Chances are, if you’re a faithful TV on the Radio devotee like me, by now you already have the recently released Nine Types of Light and have spent the last several weeks soaking up its brilliance and trying to decipher the band’s hypnotic messages. Or if you’re a reluctant holdout who’s still not convinced whether the Brooklyn band is worth the hype, you’re probably not sure if you should get a copy in the first place. Whatever the case may be, let this be your official last notice – you NEED to own this album. And if you already have it, you need to keep listening to it – no matter how odd or strangely oblique it may be in places.

This isn’t just the best thing to come out this spring, it’s a contender for best of 2011. It’s also the perfect place for newcomers to the band to start. With Nine Types of Light, TVOTR has managed to make its most accessible and intimate album to date – all without sacrificing the experimentation that made the band indie royalty in the first place. The songs on here are as urgent and eccentric as ever. But they’re also more melodic and less frantic than usual, giving way to a mellower sound. The group still throws in its usual trademarks – skronky no-wave horns and guitars, jittery post-punk rhythms, lyrics that read like a zen koan. But this time it’s all balanced by a certain heart-on-sleeve tenderness that gives the songs a fragile charm.

At its core, this is an album all about love and longing. On tracks like the slow-burning “Will Do,” an infatuated Tunde Adebimpe sings “It might be impractical/to seek out a new romance/We won’t know the actual/if we never take the chance.” Meanwhile, on the slowly unfurling “Keep Your Heart” Kyp Malone moans “Shine on light of love/through all this bruise and scar.” If Dear Science was the closest the band would come to making a dance record, then this may be the closest it comes to making a slow jam.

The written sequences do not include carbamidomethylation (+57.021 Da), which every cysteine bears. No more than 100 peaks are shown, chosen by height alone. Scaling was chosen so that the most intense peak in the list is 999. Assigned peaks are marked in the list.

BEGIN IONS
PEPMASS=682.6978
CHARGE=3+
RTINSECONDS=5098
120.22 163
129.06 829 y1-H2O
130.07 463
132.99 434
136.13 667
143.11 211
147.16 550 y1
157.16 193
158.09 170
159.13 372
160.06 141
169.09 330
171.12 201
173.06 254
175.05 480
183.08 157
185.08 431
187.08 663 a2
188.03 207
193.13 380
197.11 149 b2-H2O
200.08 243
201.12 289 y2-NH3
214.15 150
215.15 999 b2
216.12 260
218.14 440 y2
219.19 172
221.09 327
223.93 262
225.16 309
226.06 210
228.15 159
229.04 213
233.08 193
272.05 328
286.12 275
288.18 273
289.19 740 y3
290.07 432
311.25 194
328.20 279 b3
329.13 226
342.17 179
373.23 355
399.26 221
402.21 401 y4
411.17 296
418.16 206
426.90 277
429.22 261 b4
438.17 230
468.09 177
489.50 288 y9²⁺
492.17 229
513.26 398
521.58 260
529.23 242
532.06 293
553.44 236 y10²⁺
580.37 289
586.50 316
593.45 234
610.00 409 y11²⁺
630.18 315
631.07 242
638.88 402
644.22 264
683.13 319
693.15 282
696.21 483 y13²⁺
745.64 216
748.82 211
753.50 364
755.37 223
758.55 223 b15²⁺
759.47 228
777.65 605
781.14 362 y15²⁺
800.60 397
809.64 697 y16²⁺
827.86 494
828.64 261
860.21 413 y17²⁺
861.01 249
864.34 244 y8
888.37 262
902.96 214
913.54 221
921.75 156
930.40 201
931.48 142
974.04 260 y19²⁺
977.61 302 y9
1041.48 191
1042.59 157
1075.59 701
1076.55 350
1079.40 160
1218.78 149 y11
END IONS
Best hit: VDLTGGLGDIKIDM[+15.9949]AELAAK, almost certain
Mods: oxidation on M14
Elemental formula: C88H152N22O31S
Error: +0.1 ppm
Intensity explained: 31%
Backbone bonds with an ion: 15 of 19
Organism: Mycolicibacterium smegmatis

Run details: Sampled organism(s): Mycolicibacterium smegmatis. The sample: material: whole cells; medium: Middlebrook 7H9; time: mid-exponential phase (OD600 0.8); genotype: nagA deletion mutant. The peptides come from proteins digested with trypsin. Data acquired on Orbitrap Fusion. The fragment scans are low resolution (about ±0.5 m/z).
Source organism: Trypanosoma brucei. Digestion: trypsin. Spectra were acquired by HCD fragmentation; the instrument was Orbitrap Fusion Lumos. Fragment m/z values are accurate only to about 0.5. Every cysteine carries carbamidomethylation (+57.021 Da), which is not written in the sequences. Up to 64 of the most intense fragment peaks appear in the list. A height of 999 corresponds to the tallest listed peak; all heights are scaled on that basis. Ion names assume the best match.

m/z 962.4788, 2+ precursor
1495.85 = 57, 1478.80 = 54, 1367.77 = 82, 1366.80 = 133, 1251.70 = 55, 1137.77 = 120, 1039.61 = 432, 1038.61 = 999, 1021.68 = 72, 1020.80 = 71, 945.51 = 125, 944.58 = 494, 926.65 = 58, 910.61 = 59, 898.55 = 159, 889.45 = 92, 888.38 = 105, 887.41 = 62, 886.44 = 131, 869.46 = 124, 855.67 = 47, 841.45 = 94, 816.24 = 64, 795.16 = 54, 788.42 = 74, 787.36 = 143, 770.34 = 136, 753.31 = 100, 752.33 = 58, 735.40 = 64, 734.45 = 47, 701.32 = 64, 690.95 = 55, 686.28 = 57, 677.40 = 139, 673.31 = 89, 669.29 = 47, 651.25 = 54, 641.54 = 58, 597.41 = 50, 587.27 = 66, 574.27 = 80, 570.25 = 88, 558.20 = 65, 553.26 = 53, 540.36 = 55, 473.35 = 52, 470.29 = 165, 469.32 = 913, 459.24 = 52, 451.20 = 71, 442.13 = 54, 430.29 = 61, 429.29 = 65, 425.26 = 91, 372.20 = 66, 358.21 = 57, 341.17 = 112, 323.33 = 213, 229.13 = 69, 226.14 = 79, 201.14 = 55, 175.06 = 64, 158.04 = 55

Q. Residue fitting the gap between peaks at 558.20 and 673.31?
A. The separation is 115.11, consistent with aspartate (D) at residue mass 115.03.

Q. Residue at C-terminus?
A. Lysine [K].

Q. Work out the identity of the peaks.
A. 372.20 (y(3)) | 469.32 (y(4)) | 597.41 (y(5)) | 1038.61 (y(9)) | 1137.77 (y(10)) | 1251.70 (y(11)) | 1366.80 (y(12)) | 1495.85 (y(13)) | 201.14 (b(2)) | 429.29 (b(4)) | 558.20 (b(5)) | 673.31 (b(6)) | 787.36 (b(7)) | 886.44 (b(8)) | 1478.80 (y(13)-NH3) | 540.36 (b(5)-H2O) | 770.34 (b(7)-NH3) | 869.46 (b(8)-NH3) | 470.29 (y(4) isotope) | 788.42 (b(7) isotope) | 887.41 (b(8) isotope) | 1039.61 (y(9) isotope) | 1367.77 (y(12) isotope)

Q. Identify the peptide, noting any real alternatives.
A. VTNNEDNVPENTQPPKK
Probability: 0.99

But if off-kilter love songs aren’t your thing, there are enough prog-funk freakouts on here like “Repetition.” “Caffeinated Consciousness” and “No Future Shock” to keep TVOTR purists happy. The real standout though may be “Killer Crane”, with its hushed vocals, folksy banjos and lines like “But as night heals the ground/and the moonlight steals the sound/I can leave suddenly unafraid.”

It’s the band at its most sparse and hauntingly beautiful. The song takes on an even more sobering tone in light of the recent death of guitarist/keyboardist Gerard Smith. He passed away last month after a short battle with lung cancer, barely a week after Nine Types of Light was released. Listening to the album now can sometimes feel like an elegy to him – a reminder of just how fleeting life and love can be, and also a wake-up call to everyone to “shift your known position into the light.”

Boldaslove.us contributor Kristina Gray is a DC-based writer, DJ and activist whose work has appeared in music blogs, zines, and publications such as Ms. Magazine. Follow her on Twitter @klarock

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